The person is certainly an individual, but an individual in the sense that he is a subject within a wider body.

He is a single subject who is self-aware, free to choose, but his life is also significantly marked by his relations with others and with God. And these relations with and through this wider body, in union with his own inseparable body and soul, need to be born, to grow, to develop, to be realized.

A person needs the other, and definitively, he needs God. So he has a need for a family and a social intermediary: a school, a state, an international society.

He needs the Church at different levels: a small local community, a parish, a diocese, the people of God spread throughout the world. This culture of the human person obviously recognizes the fullness of liberty, the freedom of choice, the freedom to choose the truth, and to choose what is truly good for communion and solidarity.

Paradoxically, freedom means building authentic connections through which the fullness of life can be realized. So this freedom — for a society of solidarity, for a Church communion, for freedom to build the family — leads to deep and close relationships between men and women, husbands and wives, but also between generations: children, parents and grandparents.

This is something of the vision of the culture of the human person, the family and society on which the Church reflects.

From this perspective, how important is the family to the well-being of society?

The family has many functions as regards society, because through it generations will pass down fundamental human values, the cultural heritage of people, and foster reciprocity between people, especially helping the weakest, children, the elderly and the sick.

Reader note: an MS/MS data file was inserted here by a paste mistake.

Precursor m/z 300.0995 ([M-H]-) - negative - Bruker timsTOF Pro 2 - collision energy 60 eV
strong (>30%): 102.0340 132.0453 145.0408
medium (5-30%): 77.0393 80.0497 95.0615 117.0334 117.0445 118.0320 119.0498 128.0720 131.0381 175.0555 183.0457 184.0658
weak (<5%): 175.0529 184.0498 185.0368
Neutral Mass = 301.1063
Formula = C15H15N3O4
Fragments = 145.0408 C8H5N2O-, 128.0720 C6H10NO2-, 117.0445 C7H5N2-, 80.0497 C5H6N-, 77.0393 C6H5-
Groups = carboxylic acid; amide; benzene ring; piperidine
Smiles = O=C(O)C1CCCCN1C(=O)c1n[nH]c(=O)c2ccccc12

So these functions are evidently important from a social point of view, and the family has a public interest that is to be favored over other forms of cohabitation. So the family has a right to receive incentives, a right to receive support and services of society regarding the home, work and recognition of domestic work in a certain way.

Also natal support, freedom of education, and support for the functions of domestic assistance. So the family carries out important social functions and therefore has a right to have privileged and concrete support from society and also to be favored by policy.

How can the pontifical council promote more favorable political support to life and the family?

The pontifical council can contribute to a more favorable political culture for the family by supporting the life of the family, above all by encouraging, stimulating, and coordinating institutions of research, study and formation in this field, for example the John Paul II Institute for the study of marriage and the family, which has branches throughout the world.